When Borat Subsequent Moviefilm: Delivery of Prodigious Bribe to American Regime for Make Benefit Once Glorious Nation of Kazakhstan was released on Amazon, star Sacha Baron Cohen continued to hit familiar nerves deep in the heart of the MAGA South. While Cohen's taken point on the antics, Borat's daughter Tutar (Maria Bakalova) takes front and center when it comes to the heart. Audiences laugh with Cohen as a guilty pleasure as an ultra-conservative Kazakhstan journalist unapologetic about his misogyny and anti-Semitism.
What "Happened" to Borat since 2006 Film
The story provides an update on Borat Sagdiyev since the events of the 2006 film with the similar convoluted title Borat: Cultural Learnings of America for Make Benefit Glorious Nation of Kazakhstan. Apparently, the film brought shame to the nation, and he served the better part of his time in a prison camp. He catches a break when the country wanted to curry favor with the current president of the United States, Donald Trump. The first film took place during the George W. Bush administration. As Borat goes back home, we meet his various sons and daughter found in her traditional cage.
Borat is tasked by his government to provide a gift to Trump. After a series of unfortunate accidents, the conditions change to involve Vice President Mike Pence. As ambitions become high, most of the trailers, along with the publicity surrounding former New York City Mayor Rudy Giuliani, provide the cusp of what audiences believe to be the primary story. The real story that drives the film is the relationship between Borat and Tutar. The "targets" of their pranks provide the avant-garde awkward humor that audiences will appreciate for the most part. Some don't really land as well since some just comply, like the baker who Borat tells to write something anti-Semitic on a cake. The follow-up joke at the clinic with the pastor provides the expected punchline that was already delivered in the trailer. Ultimately, it's these "targets" that Cohen allows to shape the story like Tutar's babysitter who planted the seeds of feminism within her becomes an unwitting protagonist. The other major character that Cohen shines on is Judith Dim Evans, who "educates" Borat on the Holocaust and provides a warming influence sorely missing in a large part of our culture drowning in political polarization.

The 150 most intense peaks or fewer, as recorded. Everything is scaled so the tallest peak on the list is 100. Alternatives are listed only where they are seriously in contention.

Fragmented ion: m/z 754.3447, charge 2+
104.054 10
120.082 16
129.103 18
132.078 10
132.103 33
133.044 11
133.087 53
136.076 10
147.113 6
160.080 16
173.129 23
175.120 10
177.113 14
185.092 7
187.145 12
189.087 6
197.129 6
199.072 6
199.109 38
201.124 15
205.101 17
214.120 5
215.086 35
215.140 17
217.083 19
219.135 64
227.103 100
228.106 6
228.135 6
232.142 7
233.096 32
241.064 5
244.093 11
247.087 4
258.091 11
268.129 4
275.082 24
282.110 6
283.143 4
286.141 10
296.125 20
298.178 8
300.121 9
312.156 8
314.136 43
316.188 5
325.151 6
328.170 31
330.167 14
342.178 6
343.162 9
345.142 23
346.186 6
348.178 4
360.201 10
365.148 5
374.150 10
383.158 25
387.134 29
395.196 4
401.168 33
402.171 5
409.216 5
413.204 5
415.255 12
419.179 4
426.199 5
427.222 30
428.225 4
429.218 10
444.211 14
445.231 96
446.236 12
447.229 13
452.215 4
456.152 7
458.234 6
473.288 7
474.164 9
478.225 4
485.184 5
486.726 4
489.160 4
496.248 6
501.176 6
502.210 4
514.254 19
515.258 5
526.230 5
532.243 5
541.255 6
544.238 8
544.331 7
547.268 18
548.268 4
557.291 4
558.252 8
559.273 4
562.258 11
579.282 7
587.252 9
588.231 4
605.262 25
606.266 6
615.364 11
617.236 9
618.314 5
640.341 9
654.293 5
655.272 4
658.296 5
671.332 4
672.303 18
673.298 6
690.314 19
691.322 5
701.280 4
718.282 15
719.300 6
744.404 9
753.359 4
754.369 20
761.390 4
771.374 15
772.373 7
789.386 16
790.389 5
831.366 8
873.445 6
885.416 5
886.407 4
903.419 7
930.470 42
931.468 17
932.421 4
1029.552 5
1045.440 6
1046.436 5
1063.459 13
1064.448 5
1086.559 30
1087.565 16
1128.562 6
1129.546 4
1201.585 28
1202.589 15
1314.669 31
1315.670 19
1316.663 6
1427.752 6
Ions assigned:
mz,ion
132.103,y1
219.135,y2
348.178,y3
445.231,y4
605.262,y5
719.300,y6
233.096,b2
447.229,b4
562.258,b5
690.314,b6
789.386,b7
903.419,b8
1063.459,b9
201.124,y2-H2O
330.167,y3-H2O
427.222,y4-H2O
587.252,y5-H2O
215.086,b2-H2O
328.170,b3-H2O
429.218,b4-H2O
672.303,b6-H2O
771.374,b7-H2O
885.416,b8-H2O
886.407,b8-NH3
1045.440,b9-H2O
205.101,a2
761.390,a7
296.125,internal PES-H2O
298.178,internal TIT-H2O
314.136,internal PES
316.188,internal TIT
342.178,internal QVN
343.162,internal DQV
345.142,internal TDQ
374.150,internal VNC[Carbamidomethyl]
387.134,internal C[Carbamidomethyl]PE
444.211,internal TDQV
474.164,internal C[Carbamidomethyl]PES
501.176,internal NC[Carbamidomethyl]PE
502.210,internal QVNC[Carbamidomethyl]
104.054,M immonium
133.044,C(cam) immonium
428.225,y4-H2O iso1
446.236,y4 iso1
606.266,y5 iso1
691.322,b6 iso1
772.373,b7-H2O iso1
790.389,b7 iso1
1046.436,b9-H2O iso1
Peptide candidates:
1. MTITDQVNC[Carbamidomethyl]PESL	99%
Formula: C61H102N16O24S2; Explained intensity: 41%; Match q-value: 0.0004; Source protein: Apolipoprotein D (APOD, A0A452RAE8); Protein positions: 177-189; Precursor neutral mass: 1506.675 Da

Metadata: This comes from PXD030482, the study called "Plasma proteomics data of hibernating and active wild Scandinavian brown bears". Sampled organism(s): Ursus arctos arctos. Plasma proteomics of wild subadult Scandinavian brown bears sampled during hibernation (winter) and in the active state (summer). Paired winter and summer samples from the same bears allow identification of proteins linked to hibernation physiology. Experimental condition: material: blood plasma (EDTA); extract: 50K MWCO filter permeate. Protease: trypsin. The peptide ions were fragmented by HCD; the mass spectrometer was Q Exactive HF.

While the 2006 film was largely one note that's beaten until the end, Borat Subsequent Moviefilm provides a heartwarming story underneath that makes the sequel superior to the original. Credit goes to director Larry Charles for his part in molding the 2006 film, but director Jason Woliner knocks it out of the ballpark. While it's largely driven by Cohen himself, the writing team helping him out in Anthony Hines, Dan Swimer, Peter Baynham, Erica Rivinoja, Dan Mazer, Jena Friedman, Lee Kern, and Nina Pedrad all deserve kudos for fleshing out Borat and Tutar the way they did. Bakalova added far more to the sequel than just a comedy partner, but one can argue she became the film's heart and soul. She adds that layer and nuance that Ken Divitian couldn't in the 2006 film. Borat Subsequent Moviefilm is available to stream on Amazon Prime Video.